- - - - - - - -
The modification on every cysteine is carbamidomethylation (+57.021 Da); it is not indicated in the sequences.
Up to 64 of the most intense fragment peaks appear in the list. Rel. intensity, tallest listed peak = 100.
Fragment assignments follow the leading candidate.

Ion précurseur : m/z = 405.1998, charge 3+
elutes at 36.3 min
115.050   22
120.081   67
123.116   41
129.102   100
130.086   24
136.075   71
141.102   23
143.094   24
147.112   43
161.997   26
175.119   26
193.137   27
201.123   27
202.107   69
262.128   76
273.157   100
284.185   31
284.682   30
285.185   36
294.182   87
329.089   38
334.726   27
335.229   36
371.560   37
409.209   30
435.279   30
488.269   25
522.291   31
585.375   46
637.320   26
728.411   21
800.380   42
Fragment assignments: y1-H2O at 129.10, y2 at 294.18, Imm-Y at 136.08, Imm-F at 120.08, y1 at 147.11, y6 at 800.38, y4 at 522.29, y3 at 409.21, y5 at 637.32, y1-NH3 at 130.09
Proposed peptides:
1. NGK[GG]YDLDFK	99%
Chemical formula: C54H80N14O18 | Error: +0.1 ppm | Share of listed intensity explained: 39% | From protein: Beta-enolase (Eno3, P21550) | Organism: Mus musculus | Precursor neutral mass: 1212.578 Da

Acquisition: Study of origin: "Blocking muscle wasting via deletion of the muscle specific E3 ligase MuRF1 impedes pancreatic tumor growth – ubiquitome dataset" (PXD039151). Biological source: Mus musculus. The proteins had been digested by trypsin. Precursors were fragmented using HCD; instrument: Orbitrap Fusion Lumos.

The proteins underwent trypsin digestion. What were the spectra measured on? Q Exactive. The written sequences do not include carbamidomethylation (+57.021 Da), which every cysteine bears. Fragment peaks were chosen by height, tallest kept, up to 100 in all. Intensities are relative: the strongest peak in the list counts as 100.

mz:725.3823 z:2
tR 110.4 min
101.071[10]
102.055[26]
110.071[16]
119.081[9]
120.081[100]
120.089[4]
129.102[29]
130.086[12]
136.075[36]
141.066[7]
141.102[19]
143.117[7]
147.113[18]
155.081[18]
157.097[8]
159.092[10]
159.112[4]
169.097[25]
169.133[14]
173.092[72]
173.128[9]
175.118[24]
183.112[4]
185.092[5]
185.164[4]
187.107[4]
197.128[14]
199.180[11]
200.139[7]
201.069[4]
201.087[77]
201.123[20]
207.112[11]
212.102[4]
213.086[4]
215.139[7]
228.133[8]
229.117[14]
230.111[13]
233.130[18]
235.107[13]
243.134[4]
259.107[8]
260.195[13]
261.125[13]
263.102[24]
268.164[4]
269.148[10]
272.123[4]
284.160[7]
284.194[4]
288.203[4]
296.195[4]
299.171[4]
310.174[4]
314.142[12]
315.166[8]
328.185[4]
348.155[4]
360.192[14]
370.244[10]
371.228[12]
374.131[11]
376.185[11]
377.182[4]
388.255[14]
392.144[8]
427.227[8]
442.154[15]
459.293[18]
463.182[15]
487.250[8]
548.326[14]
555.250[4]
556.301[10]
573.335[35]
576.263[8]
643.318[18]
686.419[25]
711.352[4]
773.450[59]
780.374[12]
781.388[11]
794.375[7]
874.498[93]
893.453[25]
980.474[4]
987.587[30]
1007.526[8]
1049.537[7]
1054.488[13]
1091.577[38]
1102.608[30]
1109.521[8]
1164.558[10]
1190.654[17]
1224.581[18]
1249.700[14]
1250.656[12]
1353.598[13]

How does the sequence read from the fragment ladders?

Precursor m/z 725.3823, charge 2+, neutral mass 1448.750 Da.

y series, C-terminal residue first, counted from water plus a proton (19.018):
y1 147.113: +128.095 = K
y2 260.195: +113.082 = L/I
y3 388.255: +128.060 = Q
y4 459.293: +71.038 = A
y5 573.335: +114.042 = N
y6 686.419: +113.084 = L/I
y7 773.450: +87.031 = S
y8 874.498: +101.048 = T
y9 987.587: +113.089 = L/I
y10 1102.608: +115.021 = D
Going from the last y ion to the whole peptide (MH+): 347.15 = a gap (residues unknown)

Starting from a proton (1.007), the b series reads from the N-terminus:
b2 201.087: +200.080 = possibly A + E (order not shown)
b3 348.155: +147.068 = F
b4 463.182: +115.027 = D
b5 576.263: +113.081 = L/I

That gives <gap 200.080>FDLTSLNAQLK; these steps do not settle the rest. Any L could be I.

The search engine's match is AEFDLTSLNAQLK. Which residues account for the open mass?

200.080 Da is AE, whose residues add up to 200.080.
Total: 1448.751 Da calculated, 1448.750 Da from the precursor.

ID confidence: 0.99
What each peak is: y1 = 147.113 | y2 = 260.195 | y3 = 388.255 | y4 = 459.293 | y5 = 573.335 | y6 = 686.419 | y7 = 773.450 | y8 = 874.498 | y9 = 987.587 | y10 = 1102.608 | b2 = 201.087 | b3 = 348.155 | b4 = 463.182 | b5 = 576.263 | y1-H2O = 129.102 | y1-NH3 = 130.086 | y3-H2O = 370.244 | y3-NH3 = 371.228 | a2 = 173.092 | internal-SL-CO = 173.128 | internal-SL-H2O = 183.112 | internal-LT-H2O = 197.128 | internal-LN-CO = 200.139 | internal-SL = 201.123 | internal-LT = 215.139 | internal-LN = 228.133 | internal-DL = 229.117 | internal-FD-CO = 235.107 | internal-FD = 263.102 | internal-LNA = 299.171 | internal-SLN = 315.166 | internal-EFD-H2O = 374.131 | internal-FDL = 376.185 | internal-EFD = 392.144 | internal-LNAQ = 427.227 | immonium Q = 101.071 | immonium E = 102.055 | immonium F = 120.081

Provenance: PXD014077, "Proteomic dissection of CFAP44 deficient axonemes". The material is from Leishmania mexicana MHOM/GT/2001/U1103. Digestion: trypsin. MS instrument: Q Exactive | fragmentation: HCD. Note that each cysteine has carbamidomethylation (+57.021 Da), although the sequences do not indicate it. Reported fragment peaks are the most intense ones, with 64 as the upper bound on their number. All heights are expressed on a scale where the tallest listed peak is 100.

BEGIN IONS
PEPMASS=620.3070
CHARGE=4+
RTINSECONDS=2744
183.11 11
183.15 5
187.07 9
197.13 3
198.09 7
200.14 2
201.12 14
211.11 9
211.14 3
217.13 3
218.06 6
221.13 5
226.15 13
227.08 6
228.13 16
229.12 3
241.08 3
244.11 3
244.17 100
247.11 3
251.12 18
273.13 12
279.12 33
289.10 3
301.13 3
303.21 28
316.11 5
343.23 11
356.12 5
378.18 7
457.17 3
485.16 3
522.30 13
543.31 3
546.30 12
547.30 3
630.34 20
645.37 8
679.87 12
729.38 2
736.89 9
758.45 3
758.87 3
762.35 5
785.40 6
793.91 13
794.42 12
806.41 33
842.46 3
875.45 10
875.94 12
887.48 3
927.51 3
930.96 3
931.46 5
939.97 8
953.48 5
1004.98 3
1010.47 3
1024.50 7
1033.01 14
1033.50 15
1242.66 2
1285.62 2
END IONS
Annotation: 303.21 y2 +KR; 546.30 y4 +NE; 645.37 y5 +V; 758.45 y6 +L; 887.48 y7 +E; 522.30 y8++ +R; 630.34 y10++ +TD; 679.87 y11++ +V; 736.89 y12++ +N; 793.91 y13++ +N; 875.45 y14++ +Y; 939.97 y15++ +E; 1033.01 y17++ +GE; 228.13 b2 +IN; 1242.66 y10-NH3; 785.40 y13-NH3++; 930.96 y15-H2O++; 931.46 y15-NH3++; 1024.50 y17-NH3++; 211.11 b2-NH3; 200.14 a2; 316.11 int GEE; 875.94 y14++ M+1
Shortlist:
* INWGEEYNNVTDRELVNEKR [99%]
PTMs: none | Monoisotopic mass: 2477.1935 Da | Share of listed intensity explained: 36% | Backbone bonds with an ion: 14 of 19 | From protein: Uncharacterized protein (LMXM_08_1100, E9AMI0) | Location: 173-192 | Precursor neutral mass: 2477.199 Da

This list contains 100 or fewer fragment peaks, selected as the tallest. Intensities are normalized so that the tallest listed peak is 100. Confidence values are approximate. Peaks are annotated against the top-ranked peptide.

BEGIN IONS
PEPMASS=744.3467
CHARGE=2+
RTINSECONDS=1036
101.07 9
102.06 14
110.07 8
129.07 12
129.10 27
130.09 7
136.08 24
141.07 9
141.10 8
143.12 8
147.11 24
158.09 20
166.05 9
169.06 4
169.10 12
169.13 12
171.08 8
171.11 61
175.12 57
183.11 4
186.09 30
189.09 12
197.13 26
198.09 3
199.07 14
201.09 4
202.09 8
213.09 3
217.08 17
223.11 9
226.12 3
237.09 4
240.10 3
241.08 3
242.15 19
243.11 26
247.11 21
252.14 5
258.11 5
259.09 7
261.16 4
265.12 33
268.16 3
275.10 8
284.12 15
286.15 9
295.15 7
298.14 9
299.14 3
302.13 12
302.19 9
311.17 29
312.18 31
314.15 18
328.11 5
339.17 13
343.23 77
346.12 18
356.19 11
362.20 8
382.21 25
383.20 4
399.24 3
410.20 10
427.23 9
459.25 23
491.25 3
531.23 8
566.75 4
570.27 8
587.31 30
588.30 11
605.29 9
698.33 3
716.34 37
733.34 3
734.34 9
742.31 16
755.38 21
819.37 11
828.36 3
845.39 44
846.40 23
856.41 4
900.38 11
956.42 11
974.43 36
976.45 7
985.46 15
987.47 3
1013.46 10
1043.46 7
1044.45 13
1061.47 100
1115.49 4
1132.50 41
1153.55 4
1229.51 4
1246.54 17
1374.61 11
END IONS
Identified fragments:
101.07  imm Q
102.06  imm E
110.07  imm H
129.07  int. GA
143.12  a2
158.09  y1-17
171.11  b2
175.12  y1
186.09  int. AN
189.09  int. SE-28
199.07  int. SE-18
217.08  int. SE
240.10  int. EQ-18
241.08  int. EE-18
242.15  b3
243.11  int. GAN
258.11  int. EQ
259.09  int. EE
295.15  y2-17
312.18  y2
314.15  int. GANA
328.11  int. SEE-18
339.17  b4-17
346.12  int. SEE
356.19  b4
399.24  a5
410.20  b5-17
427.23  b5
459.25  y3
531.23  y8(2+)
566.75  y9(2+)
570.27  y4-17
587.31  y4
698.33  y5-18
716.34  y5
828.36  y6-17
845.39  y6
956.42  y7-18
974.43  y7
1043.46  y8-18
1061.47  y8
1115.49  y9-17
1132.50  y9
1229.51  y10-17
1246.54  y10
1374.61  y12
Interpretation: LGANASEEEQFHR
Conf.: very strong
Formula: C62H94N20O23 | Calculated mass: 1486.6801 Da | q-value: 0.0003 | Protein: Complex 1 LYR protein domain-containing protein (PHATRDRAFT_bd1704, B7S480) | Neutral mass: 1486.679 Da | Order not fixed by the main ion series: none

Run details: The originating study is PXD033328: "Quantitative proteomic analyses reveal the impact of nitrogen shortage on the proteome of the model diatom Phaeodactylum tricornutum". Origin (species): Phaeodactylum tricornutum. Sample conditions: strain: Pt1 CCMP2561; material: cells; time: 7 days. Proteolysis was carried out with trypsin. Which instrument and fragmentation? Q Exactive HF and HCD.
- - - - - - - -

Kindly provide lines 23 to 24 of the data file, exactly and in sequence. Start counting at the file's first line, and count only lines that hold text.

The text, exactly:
284.682   30
285.185   36